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Tuesday, November 29, 2011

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U.S. Attorney's Office in District of Columbia Collects
More Than $500 Million In Financial Recoveries During Fiscal 2011
- Office Has Collected More Than $1.5 Billion Over Past Two Years -

     WASHINGTON - The United States Attorney's Office for the District of Columbia collected more than $500 million in criminal and civil actions and asset forfeitures during the most recent fiscal year, U.S. Attorney Ronald C. Machen Jr. announced today.

     In making the announcement, U.S. Attorney Machen noted that the office has collected more than $1.5 billion in criminal and civil actions and asset forfeitures during the past two fiscal years. The total reflect the office's continuing emphasis on aggressively pursuing financial recoveries on behalf of taxpayers and victims, U.S. Attorney Machen said.

     “Over the past year, we recovered more than $500 million for taxpayers and crime victims, a sum that vastly exceeds the total annual budget of the U.S. Attorney's Office,” said U.S. Attorney Machen. “We are proud to have protected the American taxpayer through vigorous and focused pursuit of financial recoveries. In the coming year, we will continue to hold accountable those who rip off the government or try to profit from illegal activity.”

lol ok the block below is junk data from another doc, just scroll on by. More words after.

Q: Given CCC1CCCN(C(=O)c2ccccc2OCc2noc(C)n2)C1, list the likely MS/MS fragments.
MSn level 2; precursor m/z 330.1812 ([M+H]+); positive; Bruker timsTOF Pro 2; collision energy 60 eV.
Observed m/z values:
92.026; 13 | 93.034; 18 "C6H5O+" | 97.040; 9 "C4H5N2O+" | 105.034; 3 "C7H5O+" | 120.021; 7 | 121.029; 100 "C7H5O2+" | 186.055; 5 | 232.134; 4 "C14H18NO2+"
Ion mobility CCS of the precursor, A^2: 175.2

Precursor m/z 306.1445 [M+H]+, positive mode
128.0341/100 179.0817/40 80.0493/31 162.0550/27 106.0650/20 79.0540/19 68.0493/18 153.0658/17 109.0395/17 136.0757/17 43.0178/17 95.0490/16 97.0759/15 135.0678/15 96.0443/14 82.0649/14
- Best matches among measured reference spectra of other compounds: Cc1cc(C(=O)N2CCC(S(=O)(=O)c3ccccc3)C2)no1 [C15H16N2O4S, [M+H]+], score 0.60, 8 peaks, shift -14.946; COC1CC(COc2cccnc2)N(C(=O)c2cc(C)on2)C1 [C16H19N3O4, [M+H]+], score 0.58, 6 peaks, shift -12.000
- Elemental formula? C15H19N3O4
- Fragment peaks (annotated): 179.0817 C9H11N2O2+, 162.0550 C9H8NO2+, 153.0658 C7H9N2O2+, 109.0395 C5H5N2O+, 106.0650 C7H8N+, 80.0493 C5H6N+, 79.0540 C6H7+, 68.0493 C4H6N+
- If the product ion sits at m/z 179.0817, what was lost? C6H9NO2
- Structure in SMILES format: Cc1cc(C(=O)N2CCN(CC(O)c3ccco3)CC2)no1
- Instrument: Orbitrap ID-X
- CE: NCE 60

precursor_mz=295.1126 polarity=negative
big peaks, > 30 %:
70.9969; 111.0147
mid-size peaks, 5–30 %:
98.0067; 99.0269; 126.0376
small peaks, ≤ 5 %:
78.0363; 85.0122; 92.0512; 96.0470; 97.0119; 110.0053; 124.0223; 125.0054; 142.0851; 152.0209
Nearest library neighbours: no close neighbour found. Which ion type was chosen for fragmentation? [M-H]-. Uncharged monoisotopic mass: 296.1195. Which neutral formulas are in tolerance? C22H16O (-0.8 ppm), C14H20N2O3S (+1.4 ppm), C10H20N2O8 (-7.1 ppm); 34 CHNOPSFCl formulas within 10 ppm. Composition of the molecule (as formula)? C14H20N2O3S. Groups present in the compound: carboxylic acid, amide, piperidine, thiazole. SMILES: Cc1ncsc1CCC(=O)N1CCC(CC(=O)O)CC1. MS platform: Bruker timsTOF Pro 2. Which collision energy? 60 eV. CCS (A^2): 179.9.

The totals for Fiscal Year 2011 include $282.8 million collected in criminal actions and $138.6 million in civil actions. In addition, approximately $90 million was collected in criminal and civil asset forfeiture actions. Mr. Machen established an Asset Forfeiture and Money Laundering Section within the office's Criminal Division last year, and that section's veteran attorneys work with prosecutors and investigating agencies at all stages of the criminal and civil processes to ensure that illegal proceeds are identified and located.

     Nationwide, the 94 U.S. Attorneys' offices collected $6.5 billion in criminal and civil actions during FY 2011, surpassing $6 billion for the second consecutive year. A portion of this amount, $1.3 billion, was collected in shared cases in which one or more U.S. Attorneys' offices or department litigating divisions were also involved. Additionally, the U.S. Attorneys' offices, working with partner agencies and divisions, collected $1.68 billion in asset forfeiture actions.